Mons is embracing the future as it prepares for its role as next year’s European Capital of Culture, but it’s also steeped in intriguing history. Philip Sweeney explores its two sides

In the autumn sunshine, the homely red brick and grey limestone capital of the province of Hainaut is in the grip of European Culture Capital Syndrome, as an army of builders races to get the place ready for the magic year of 2015.

Arriving at the railway station, you’re in the thick of it. To one side, across an expanse of concrete and cranes, you glimpse the 19th-century statue of King Leopold, the spire of the great church of Sainte-Waudru and the soaring Baroque belfry. To the other, a swathe of newbuild, part of the new technologies park emerging in the wake of Google’s pioneering data centre just outside town, cooled by canal water. In the middle, a jumble of steel walkways straddling the rails is transmuting into the spectacular transport hub of the future Mons, courtesy of Santiago Calatrava – the Giorgio Armani of urban regeneration.

As you walk up the low hill towards the centre, you pass elegant townhouses, old-fashioned shops, plenty of dust-sheeted renovation sites, and seemingly half the streets of the centre being re-cobbled in pristine grey stone.

The city’s newest luxury accommodation, the Hotel Dream, typifies the new Mons. A former convent with stone-pillared rooms has been kitted out in red leather and black and white ponyskin, a spa, a cocktail lounge and a smart brasserie called Mea Culpa.

Mons, a transport crossroads since medieval times, was once the centre of an important mining and industrial region. It is now busy with universities and cybertechnology, so it has plenty of municipal grandeur, both new and historic. Yet it doesn’t seem to have had a grand hotel. The Hotel Dream is therefore straight in at the top, a convenient five-minute walk through medievally named streets – la Grande Triperie; le Marché aux Herbes; la rue des Clercs – to the Grand-Place, the heart of any sizeable town in Belgium.

The Grand-Place lives up to its name, a fieldsized paved expanse bordered by rows of café terraces and a series of magnificent facades. The cafés are a nice and varied selection, from the staid brass-and-moleskin Excelsior to the more bohemian Ropieur. The youth of Mons, incidentally, tend not to frequent the Grand-Place cafés but funkier, cheaper bars down on the Marché aux Herbes. For all Mons’ booming student population, the Grand-Place on a Friday night is a model of civilised animation.

The star feature of the Grand-Place, according to tourist literature, is the symbol of the city, a small brass monkey wall ornament which people rub for good luck. Not up on lucky miniature simian-rubbing, I gave the experience a miss. But the building the monkey is attached to, the great 15th-century Town Hall, should absolutely not be passed by – particularly its massive single upper floor, a series of cavernous dark woodpanelled halls divided by low flights of steps, aglow with huge paintings and gilded carving.

From the long balcony of the Town Hall many centuries of dignitaries have overseen fairs, punishments, parades and miscellaneous revelry. The most recent occupant is the town’s Mayor, Elio Di Rupo, the bow-tied miner’s son who got the Culture Capital gig for Mons. (Until last month he was the country’s Prime Minister, until ousted by a fresh coalition.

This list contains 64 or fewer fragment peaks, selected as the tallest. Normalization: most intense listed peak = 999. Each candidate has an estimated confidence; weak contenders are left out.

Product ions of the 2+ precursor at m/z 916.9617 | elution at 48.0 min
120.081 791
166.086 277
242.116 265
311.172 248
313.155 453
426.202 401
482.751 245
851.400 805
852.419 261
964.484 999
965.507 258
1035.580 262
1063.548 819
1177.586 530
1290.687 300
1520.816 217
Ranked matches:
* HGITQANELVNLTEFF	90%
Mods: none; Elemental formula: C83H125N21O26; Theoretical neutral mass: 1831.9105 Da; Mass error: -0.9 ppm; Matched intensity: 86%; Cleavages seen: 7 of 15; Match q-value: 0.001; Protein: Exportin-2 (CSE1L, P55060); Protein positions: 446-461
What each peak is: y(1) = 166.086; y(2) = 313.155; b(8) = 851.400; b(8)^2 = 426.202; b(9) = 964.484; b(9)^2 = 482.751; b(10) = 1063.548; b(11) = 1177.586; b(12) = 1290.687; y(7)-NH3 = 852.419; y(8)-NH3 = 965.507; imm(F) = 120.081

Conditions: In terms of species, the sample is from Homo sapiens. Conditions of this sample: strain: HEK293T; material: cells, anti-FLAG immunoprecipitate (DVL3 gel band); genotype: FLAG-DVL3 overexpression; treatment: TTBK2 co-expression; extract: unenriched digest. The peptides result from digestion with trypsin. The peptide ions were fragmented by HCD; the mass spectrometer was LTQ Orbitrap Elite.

One of the chief entertainments nowadays is the annual pageant of the Doudou, Mons’ version of the Ducasse carnival wherein a giant figure of Saint George slays the dragon, known as the Doudou. This happens amid Rio-style revelry and wild music from drums and wind instruments strangely reminiscent of Brazil but apparently 100 per cent Belgian.

As part of 2015, the Doudou, which bears the Unesco World Cultural Heritage stamp, will have a new museum. In the meantime, a good way to investigate the cult out of season is to head for the Collegiate Church of Sainte-Waudru. This is a stern Gothic edifice standing on the side of Mons’ central hill, surrounded by the ivy-clad mansions of church officials and rich lawyers. Dedicated to a seventh-century canoness and plague-dispeller, this soaring grey cathedral contains magnificent stained glass, fine alabaster statuary, a crypt full of gold and silver ornaments, and a great skull-adorned death clock to remind you of the inevitable in case you’re enjoying your holiday too much.

Parked in a corner chapel is the Golden Coach. This magnificent folly, pulled by men rather than horses, is a sort of Walloon equivalent of the Seville Holy Week floats, carrying the gold-casketed relics of Sainte-Waudru towards their annual reunion with Saint George, the Doudou, and a large quantity of the excellent local beer.

From plans so far announced, 2015 will involve a suitably ambitious programme of flagship concerts, splashy exhibitions and big urban art installations. But it will also more than double the town’s permanent museum and gallery stock. Not that there is a shortage: the existing modern art gallery, the BAM, hosts a particularly rich exhibition programme, and its 2015 centrepiece, Van Gogh in the Borinage, promises to be one of next year’s highlights.

And across a tree-lined square from Sainte-Waudru, the former premises of the Belgian National Bank contain one of Mons’ most idiosyncratic claims to museum fame: the François Duesberg Museum of Decorative Arts. For aficionados of porcelain, it’s already a world-class attraction, but an encounter with the eccentric personality of its proprietor raises it to another level altogether.